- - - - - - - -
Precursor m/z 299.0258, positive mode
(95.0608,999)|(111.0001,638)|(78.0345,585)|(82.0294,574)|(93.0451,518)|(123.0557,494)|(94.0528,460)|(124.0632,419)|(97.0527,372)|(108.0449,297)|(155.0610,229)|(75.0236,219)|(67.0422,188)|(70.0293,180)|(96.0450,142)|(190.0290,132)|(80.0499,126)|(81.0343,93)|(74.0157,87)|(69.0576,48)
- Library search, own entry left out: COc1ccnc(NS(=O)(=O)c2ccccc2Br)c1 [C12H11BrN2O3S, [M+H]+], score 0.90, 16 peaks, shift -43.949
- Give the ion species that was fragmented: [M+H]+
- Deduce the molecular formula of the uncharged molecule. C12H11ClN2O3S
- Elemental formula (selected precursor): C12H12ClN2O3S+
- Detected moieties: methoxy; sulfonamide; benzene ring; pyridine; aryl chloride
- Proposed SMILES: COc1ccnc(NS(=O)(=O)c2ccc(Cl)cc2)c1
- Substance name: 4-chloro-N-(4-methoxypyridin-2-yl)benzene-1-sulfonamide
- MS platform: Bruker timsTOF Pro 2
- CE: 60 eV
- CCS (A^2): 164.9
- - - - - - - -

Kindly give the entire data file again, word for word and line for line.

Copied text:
Precursor m/z 299.0258, positive mode
(95.0608,999)|(111.0001,638)|(78.0345,585)|(82.0294,574)|(93.0451,518)|(123.0557,494)|(94.0528,460)|(124.0632,419)|(97.0527,372)|(108.0449,297)|(155.0610,229)|(75.0236,219)|(67.0422,188)|(70.0293,180)|(96.0450,142)|(190.0290,132)|(80.0499,126)|(81.0343,93)|(74.0157,87)|(69.0576,48)
- Library search, own entry left out: COc1ccnc(NS(=O)(=O)c2ccccc2Br)c1 [C12H11BrN2O3S, [M+H]+], score 0.90, 16 peaks, shift -43.949
- Give the ion species that was fragmented: [M+H]+
- Deduce the molecular formula of the uncharged molecule. C12H11ClN2O3S
- Elemental formula (selected precursor): C12H12ClN2O3S+
- Detected moieties: methoxy; sulfonamide; benzene ring; pyridine; aryl chloride
- Proposed SMILES: COc1ccnc(NS(=O)(=O)c2ccc(Cl)cc2)c1
- Substance name: 4-chloro-N-(4-methoxypyridin-2-yl)benzene-1-sulfonamide
- MS platform: Bruker timsTOF Pro 2
- CE: 60 eV
- CCS (A^2): 164.9